And the first example is to use a table script to save table layout and the query.
  So it may look like this. If you have a data table that comes
  from database and you put some scripts in it for nice graph also,
  you may want to use it every day. And there is a nice possibility here
  to say, copy table script without data.
  And this script you can then use.
  I would like to make a new script. Sorry.
  And paste it into the script window.
  And here comes that new table by simply pressing the Run Script button.
  And it comes as ???, without data. And you can save this script, for example, in your menu and to get the data, it may be a huge amount of data. You can simply press the Update from Database button and the table gets filled with all the data from maybe database or somewhere else.
  So this is a nice possibility
  to simply use the script
  to get the data from database.
  The second example
  is to use a query from inside a table.
  So like this. If you have a data table and you want to query some additional data, dependent on the content of your current table.
  So I will show it.
  I delete some rows.
  And with these three names, I want to go to a different table to fetch some data.
  And it is done by this script.
  And here you can see from this table, I got the names and made a query
  to query data from another table from Big Class Families.
  And how does it work?
  You can find it in this script.
  It is quite short. Here, the names are taken from the first table query as defined, like here.
  The names are substituted into the query.
  And here the query is put to the table Big Class Families.
  Okay, I need to close this table too.
  This one is a custom query script with graphical user interface. So if you have, for example, a large data table on the database and often need small amounts of it,
  you can, of course, pull all the data, but maybe it's more flexible and efficient to get well-filtered data. So it works like this.
  one table for filtering the data and one table with all the columns of the big data table. And here we can filter graphically. Let's say female and age, so I took only two columns to filter,
  like this, 12 and 13 years old.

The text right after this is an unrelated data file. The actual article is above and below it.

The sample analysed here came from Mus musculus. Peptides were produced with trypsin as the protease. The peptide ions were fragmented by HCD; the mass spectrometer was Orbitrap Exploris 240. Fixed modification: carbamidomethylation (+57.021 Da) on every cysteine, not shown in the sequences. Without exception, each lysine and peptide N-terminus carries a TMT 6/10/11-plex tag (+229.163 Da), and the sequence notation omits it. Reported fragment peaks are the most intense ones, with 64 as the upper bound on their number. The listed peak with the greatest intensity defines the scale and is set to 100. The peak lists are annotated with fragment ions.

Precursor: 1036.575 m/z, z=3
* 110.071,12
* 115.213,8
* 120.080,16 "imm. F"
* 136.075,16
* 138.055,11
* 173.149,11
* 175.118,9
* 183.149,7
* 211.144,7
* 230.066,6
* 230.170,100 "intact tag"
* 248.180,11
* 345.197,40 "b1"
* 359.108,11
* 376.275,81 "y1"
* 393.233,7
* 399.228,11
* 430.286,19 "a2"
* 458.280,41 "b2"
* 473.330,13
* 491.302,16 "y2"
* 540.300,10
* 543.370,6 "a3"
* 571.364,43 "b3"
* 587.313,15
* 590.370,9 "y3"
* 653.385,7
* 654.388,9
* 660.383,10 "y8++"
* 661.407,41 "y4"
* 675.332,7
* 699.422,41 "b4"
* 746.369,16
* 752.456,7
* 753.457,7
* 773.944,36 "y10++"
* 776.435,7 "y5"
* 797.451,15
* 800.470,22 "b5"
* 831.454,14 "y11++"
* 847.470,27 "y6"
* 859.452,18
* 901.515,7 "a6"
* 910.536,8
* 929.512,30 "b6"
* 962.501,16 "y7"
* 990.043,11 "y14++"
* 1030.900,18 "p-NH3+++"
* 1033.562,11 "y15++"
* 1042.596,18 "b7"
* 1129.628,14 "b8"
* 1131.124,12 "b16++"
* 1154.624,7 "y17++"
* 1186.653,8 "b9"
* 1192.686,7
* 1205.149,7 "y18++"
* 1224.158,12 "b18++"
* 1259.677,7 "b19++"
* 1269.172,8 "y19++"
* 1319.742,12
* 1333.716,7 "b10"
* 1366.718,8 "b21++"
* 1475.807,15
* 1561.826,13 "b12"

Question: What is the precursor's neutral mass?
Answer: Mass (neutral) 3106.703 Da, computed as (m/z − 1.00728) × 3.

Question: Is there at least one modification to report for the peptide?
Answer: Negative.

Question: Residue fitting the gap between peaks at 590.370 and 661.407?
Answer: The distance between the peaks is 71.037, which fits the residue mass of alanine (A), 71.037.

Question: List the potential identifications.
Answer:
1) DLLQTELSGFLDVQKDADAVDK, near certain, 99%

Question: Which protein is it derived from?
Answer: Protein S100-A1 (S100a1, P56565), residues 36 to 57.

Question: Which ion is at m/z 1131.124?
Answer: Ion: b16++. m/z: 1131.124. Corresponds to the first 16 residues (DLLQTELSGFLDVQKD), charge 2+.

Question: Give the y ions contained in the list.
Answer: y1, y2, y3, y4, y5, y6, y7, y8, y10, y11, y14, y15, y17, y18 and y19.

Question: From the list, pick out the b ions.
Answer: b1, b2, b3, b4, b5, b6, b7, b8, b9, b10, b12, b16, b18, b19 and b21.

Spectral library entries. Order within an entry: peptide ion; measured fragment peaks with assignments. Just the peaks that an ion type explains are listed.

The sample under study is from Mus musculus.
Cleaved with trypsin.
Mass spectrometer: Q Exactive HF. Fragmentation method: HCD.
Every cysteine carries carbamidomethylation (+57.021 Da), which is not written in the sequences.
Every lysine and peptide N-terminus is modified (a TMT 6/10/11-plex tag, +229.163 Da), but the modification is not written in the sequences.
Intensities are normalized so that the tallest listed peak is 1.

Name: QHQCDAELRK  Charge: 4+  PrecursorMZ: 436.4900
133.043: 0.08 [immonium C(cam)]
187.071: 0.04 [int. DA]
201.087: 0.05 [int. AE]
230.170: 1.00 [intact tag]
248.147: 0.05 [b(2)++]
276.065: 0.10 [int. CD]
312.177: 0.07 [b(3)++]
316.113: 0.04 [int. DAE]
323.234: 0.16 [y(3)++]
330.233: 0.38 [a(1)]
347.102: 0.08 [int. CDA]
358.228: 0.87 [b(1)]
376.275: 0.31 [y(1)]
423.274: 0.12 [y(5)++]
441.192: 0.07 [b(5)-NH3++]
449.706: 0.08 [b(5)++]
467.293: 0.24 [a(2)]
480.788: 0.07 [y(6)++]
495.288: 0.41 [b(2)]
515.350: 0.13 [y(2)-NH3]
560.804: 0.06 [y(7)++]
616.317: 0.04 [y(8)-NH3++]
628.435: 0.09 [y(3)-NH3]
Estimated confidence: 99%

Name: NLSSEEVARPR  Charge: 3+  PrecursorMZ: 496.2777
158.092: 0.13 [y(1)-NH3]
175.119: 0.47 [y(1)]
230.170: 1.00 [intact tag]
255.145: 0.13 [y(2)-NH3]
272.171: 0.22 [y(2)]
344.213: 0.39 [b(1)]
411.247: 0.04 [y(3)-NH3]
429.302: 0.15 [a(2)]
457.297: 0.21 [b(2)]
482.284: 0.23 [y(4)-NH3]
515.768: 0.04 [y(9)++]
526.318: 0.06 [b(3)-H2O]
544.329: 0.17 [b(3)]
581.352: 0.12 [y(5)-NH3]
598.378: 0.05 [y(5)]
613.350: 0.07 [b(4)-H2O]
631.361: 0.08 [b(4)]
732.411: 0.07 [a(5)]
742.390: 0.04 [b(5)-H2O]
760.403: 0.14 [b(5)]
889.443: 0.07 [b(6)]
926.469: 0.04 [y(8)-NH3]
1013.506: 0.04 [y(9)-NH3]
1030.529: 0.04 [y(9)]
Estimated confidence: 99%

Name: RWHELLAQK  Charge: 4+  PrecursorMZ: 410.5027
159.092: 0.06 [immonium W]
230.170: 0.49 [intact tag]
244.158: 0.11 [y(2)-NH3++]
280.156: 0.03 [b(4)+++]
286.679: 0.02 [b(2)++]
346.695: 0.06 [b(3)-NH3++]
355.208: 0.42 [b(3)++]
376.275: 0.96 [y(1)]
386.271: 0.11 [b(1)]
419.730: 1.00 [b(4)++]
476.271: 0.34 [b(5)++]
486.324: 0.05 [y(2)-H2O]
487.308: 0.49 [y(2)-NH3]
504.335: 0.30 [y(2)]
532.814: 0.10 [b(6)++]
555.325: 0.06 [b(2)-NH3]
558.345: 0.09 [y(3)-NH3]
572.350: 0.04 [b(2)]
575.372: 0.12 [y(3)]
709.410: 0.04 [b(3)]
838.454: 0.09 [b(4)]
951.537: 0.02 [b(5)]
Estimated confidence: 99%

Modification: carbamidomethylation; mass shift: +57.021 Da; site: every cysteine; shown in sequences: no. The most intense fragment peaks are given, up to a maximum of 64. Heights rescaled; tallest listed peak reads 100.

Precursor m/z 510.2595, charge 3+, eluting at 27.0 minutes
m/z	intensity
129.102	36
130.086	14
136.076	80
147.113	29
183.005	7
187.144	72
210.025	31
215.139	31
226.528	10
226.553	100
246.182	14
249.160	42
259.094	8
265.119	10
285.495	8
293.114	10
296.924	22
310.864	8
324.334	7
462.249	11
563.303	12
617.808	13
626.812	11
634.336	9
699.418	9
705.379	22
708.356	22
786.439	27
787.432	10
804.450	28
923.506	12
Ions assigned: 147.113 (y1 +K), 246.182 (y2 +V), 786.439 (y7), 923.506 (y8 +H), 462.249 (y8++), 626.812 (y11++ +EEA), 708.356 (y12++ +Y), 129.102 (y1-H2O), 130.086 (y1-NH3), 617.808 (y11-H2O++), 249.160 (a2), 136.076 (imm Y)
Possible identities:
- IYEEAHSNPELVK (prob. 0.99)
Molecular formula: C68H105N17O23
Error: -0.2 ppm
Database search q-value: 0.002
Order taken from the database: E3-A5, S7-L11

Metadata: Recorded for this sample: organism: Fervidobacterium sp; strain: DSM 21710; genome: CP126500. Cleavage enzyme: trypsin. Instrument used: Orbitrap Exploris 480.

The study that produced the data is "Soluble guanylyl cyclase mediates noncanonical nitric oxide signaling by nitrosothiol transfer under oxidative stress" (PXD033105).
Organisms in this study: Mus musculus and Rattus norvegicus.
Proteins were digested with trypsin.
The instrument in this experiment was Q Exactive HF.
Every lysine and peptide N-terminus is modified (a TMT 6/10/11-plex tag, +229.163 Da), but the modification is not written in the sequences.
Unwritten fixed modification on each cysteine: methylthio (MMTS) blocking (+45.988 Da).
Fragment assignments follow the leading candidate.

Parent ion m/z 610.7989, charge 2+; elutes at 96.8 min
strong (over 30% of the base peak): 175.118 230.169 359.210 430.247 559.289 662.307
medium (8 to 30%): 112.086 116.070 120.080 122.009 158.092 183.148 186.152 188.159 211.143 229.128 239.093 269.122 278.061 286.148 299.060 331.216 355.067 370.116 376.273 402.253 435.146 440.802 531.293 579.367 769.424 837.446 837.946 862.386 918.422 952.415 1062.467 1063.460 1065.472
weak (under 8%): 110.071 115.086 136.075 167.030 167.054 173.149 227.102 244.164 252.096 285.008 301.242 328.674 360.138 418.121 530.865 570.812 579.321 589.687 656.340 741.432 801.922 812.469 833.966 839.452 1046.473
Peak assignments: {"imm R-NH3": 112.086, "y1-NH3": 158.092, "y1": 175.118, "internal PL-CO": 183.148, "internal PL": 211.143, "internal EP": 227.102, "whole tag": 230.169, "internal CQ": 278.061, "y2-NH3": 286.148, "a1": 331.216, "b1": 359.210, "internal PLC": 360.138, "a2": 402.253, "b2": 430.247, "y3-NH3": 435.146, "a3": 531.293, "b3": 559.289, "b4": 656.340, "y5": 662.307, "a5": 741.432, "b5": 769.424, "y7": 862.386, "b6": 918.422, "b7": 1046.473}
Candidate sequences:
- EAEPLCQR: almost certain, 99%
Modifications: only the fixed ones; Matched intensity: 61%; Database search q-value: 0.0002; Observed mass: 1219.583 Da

And I may want to have all columns or remove just one column.
  I query it
  and here get the proper result with these restrictions. And you can, as you can see here, and the source script or in the SQL,
  the restrictions are here
  from the graphical user interface defined.
  And how does
  The scripting work works? It is a little
  more complex, of course. So there is the filter query.
  The columns query.
  Here is a script, a function that converts the
  data filter conditions into an SQL condition.
  This is the GUI part, graphical user interface.
  And here, finally, the graphical user interface results are evaluated and put into this custom script.
  The next example is a two step query. So let's assume you have to query first some batch IDs.
  And to take these IDs into another query, maybe to another data table to get additional data,
  you can do it like this. So here I took the Big Class data table as filter. So I filtered only the male
  equal or less than 13 year old pupil.
  And took these names to query on Big Class Families, all rows, like you can see here.
  both tables are connected via a virtual join, like you can see here.
  this table refers via the name to the other table to the filter table. And I can use
  the columns of the filter table here in this table as if they were
  in this table.
  So this is a nice way to have several tables and use the content in one table.
  And the last example is
  how to run two or several queries in background in parallel. So I have no example here. It is discussed in the JMP Community. And if you're interested, you can have a look at.
  So now I'm finished with my examples and the journal and presentation material scripts are available online.
  Thanks to the Community for the wonderful discussions, and thanks to the JMP developers for building and maintaining this great piece of software. And finally, thank you for your attention.